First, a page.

But more than a century ago, Idrija was the terminus of a narrow-gauge railroad that was built in some of the most difficult conditions imaginable.

Idrija. Foto: MMC RTV SLO
Idrija. Foto: MMC RTV SLO

In 1916, World War I was in full swing and the Isonzo Front cut across what is now western Slovenia. The front was one of the major battlefields of the conflict, and the Austrians were desperately looking for a new way to bring much-needed supplies to the frontlines. Further up in the Alps, they built the Vršič Pass to ensure access to supplies, but they also decided to connect the strategic town of Idrija to their main rail network by building a narrow-gauge railroad.

The project involved a track from Idrija to the town of Logatec south of Ljubljana, where an existing railroad ran from Vienna to the port town of Trieste. The track was built in the most difficult wartime conditions and is still remembered as a remarkable feat of engineering. Some 30,000 prisoners of war, mostly Russians, worked in hellish conditions to build the track. The terrain was treacherous, as the railroad traversed steep hillsides and required the construction of several tunnels.

One of the key stretches, from Idrija to Godovič, was built in just under a month -- a remarkable undertaking even by today’s standards. In some places, the builders even laid the track on roads that had been constructed by French troops during Napoleon’s occupation of the Slovenian Lands in the early 19th century.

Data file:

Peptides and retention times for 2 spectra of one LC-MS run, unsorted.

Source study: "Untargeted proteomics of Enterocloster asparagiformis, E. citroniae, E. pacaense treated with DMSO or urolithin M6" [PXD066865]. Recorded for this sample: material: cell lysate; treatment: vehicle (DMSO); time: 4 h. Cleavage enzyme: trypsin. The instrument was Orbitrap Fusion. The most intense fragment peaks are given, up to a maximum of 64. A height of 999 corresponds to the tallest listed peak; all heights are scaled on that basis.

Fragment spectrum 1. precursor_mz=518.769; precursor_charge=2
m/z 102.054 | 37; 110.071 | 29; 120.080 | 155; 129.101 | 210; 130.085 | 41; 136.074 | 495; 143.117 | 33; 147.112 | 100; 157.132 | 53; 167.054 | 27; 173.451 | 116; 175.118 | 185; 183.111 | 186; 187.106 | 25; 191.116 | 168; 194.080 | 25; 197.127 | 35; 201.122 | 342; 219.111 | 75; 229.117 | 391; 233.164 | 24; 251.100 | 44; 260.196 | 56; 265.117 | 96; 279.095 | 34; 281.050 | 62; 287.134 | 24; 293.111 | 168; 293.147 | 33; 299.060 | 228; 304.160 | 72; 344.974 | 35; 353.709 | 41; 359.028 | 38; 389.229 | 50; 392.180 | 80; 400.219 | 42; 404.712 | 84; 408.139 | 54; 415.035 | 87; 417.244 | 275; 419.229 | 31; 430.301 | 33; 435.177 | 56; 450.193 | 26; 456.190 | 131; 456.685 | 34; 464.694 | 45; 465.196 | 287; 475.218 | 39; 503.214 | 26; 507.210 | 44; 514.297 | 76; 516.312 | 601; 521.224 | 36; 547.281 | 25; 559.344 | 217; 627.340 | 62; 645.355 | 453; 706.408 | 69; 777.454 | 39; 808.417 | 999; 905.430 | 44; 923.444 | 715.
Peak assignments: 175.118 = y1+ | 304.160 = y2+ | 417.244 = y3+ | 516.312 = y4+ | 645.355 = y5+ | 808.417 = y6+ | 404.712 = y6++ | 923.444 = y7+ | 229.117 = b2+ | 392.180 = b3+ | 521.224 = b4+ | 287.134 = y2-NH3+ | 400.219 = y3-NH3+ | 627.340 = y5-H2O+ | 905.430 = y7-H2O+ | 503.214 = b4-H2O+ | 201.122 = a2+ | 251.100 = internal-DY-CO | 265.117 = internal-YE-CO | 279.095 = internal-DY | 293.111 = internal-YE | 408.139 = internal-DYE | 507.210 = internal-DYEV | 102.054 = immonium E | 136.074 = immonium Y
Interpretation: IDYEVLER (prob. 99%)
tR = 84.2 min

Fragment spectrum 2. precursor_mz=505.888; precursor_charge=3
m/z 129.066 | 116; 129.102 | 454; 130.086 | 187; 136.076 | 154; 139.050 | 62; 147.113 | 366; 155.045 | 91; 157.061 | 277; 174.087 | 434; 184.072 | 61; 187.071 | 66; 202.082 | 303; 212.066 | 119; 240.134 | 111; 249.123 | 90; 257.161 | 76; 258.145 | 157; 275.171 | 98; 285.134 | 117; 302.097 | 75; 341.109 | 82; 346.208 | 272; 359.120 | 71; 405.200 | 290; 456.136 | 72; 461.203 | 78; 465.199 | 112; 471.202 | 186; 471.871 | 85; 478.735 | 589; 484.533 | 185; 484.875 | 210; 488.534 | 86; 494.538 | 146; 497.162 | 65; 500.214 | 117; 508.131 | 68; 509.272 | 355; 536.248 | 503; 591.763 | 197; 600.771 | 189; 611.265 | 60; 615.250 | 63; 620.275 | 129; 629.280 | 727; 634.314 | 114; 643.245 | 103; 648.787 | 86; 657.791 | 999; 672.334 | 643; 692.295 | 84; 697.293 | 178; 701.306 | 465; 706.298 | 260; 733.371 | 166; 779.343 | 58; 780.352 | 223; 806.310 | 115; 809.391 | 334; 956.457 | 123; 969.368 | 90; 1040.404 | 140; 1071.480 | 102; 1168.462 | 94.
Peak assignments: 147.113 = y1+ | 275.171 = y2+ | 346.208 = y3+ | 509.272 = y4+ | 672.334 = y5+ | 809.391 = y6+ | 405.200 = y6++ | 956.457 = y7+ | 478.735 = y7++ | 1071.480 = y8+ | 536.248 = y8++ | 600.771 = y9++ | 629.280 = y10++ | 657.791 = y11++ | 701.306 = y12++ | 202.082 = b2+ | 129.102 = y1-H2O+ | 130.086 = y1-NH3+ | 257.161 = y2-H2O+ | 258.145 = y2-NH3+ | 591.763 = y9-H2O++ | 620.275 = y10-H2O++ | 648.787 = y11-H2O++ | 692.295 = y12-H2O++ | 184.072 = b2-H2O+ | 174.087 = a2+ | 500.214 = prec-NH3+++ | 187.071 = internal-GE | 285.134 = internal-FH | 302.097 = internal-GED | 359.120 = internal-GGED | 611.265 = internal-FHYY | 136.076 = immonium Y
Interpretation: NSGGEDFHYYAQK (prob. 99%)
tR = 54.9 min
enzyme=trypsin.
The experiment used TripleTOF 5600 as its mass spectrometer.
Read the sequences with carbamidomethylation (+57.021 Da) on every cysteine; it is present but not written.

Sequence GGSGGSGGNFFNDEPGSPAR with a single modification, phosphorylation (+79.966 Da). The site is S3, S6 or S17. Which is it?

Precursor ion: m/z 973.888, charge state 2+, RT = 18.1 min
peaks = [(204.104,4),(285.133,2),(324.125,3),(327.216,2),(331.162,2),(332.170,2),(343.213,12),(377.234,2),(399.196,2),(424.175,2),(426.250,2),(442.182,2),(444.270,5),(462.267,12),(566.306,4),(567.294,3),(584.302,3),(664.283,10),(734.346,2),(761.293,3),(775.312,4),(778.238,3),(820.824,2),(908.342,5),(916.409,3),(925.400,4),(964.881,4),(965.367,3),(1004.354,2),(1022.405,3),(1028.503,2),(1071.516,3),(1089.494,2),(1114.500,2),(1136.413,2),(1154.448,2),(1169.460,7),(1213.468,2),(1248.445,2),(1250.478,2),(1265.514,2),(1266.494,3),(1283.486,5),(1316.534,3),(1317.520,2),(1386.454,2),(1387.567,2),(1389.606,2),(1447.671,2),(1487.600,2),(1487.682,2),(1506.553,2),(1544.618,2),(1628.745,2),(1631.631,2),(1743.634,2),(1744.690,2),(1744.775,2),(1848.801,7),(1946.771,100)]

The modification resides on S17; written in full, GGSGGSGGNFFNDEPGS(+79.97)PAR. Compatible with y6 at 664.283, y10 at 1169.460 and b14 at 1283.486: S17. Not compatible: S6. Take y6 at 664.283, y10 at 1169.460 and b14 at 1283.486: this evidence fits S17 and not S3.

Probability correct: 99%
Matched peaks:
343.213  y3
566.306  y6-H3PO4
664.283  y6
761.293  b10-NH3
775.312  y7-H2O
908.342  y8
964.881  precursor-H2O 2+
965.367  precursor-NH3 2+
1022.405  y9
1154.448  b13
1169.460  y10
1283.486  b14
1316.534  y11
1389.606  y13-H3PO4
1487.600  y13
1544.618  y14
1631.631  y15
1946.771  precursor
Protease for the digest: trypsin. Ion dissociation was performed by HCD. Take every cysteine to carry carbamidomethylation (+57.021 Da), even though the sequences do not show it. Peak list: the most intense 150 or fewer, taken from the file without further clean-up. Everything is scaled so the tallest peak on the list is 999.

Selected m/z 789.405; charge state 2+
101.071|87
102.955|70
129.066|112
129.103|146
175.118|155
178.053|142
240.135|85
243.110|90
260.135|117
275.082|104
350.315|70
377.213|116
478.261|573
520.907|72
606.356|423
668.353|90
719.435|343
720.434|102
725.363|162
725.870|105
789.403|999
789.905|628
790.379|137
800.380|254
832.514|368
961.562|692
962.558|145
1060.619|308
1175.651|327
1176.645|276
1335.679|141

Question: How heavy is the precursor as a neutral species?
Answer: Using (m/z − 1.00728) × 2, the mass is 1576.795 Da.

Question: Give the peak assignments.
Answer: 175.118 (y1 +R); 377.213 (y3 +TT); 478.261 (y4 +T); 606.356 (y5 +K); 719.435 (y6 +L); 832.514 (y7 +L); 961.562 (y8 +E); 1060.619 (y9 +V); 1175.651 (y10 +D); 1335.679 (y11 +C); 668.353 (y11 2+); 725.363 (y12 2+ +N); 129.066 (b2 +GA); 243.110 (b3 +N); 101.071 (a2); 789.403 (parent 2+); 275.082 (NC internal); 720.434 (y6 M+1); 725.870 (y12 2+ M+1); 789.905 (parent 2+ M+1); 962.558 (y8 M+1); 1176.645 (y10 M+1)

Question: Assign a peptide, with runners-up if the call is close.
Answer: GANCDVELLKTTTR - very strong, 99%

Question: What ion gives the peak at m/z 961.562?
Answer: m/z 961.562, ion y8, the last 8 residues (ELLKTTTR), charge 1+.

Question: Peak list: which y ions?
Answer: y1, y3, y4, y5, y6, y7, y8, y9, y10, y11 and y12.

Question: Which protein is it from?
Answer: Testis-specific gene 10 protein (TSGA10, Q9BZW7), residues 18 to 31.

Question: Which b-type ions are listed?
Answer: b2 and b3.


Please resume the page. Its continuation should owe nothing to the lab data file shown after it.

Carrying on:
After several months of construction, the railroad was put into action. The trains were initially pulled by horses, but the animals were eventually replaced by modern locomotives. The Austrians finally had an efficient new supply route.

After a year of operation, the Isonzo Front shifted, and the railroad was abandoned. The tracks were dismantled, and in some places, a new road was built on the spot where the railroad once brought supplies to the frontlines. But in some wooded parts of western Slovenia, evidence of the old railroad remains hidden in the woods—a silent reminder when one of the major battlefields of the Great War cut across Slovenia.